Scientists from Rutgers University found more clear-cut evidence of how the destructive proteins linked to Alzheimer’s disease attack human brain cells and destroy surrounding tissue.
They identified an important mechanism that could help develop a new treatment for a disease that afflicts millions and has no known cure.
The research is published in the journal Cell Stem Cell and was conducted by Peng Jiang et al.
In the study, the team examined human brain immune cells injected into the brains of specially bred immunodeficient mice, creating what they called a human-mouse chimera.
They detailed what happened to specialized immune brain cells known as microglia after those cells were exposed to tau proteins—destructive substances believed to be involved in Alzheimer’s and other severe human brain diseases.
The scientists were able to witness and analyze—through samples extracted at different stages—a cellular brain attack that has been largely elusive up to this point.
In autopsies, scientists have been able to study the brains of people who died from Alzheimer’s and have seen residues of tau proteins, cellular changes, and some other possible causative factors.
The mice in the study were specially bred to be immunodeficient so that they could receive implanted human cells without rejecting them due to normal immune defenses.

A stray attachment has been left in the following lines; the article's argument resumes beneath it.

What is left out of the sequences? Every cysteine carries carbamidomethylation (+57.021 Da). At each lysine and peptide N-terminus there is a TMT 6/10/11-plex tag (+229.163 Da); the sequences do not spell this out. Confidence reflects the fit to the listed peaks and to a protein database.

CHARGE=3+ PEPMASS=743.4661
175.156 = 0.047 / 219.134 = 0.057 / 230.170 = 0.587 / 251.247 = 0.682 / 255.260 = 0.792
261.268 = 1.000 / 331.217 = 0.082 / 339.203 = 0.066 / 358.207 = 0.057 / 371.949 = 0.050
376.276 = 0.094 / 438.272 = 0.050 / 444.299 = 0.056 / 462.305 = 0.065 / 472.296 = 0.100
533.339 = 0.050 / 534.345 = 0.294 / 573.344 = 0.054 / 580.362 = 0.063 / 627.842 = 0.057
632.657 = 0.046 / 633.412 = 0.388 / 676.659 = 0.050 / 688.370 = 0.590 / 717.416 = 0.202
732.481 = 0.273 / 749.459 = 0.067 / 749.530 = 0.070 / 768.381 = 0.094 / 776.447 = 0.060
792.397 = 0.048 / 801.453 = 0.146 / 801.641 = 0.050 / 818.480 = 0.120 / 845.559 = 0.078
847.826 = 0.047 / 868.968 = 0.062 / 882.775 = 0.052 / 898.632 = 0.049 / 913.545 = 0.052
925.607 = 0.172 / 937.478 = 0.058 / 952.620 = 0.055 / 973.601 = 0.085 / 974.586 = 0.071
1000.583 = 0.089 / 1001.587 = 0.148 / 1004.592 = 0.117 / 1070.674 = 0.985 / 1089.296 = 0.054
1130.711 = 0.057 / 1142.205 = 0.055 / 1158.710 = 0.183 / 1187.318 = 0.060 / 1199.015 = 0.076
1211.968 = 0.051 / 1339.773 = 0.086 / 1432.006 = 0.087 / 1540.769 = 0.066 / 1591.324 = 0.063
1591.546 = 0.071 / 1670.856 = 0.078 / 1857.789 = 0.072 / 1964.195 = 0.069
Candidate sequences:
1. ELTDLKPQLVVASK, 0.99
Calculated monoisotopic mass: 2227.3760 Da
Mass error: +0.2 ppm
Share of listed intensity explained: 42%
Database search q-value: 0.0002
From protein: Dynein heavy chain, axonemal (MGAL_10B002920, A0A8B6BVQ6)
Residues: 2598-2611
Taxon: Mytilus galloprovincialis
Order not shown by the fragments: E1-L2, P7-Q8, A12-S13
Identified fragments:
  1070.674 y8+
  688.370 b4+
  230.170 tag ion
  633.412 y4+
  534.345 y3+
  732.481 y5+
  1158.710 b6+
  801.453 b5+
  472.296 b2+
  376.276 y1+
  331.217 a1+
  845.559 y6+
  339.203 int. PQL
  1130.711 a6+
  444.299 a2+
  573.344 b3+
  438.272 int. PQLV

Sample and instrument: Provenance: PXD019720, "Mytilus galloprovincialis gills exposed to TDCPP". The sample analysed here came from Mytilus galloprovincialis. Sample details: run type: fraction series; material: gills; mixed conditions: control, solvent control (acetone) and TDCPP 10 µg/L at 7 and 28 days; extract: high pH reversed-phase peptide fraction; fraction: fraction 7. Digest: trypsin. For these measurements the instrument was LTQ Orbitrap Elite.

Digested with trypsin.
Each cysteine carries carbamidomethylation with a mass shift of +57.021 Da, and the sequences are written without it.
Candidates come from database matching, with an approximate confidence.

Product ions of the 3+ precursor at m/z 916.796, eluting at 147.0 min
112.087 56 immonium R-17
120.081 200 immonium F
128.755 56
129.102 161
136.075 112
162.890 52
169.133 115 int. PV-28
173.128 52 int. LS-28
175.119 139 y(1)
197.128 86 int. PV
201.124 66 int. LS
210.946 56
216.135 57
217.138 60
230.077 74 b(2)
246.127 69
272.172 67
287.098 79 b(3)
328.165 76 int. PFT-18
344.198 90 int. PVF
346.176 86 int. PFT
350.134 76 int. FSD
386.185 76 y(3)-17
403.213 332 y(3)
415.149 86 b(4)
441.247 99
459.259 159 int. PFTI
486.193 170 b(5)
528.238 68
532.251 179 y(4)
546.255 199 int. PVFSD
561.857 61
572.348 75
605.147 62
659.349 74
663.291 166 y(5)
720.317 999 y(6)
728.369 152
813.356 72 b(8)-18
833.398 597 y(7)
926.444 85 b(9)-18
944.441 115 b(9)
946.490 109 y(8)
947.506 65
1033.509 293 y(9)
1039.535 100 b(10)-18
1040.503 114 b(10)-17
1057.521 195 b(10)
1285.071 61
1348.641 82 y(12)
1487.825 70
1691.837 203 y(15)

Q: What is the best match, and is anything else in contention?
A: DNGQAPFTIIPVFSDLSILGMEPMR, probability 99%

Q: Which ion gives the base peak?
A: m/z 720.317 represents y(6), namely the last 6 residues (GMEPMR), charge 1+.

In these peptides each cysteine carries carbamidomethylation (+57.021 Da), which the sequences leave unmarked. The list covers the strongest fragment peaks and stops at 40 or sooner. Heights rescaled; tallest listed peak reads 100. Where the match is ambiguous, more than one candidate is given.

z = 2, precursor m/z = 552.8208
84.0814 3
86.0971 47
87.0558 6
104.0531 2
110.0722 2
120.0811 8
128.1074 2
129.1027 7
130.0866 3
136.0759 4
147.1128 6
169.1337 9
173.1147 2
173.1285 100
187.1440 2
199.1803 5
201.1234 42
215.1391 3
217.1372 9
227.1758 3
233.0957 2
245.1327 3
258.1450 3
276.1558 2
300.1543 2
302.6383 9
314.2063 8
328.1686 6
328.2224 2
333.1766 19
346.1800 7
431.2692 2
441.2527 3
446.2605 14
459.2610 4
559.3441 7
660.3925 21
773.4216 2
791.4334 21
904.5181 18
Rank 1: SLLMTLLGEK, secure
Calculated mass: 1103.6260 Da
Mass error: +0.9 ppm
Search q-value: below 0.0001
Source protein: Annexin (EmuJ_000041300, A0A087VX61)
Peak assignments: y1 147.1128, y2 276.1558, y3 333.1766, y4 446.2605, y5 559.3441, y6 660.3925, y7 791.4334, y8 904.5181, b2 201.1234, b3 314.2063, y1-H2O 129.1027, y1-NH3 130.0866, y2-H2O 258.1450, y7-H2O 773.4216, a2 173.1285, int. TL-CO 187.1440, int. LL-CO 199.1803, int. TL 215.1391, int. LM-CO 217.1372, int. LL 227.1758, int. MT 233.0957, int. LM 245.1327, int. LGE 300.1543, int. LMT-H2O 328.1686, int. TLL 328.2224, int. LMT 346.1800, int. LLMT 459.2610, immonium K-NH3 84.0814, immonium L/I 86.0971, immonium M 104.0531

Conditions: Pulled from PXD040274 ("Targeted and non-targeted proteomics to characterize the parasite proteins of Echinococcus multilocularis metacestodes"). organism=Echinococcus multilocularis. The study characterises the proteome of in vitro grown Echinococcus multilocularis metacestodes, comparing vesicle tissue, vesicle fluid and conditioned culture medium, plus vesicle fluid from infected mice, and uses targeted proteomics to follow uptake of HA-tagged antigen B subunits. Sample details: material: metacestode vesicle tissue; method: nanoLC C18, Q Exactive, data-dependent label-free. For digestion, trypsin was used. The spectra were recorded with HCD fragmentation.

The immunodeficient mice were injected with human microglial cells and, later, with tau proteins, which are linked to the development of brain disease.
The team says since microglial cells are one of the first cell responders when something goes wrong in the brain, they believe the changes we saw to be significant.
Genetic analysis also showed genes involved in interferon signaling turning on during the attack, indicating an important area to target for future therapies.
If you care about Alzheimer’s, please read studies about the cause of Alzheimer’s disease, and common cancer drug that may help reverse Alzheimer’s symptoms.
For more information about brain health, please see recent studies about how to sleep to prevent Alzheimer’s disease, and results showing antioxidants may help prevent Alzheimer’s disease.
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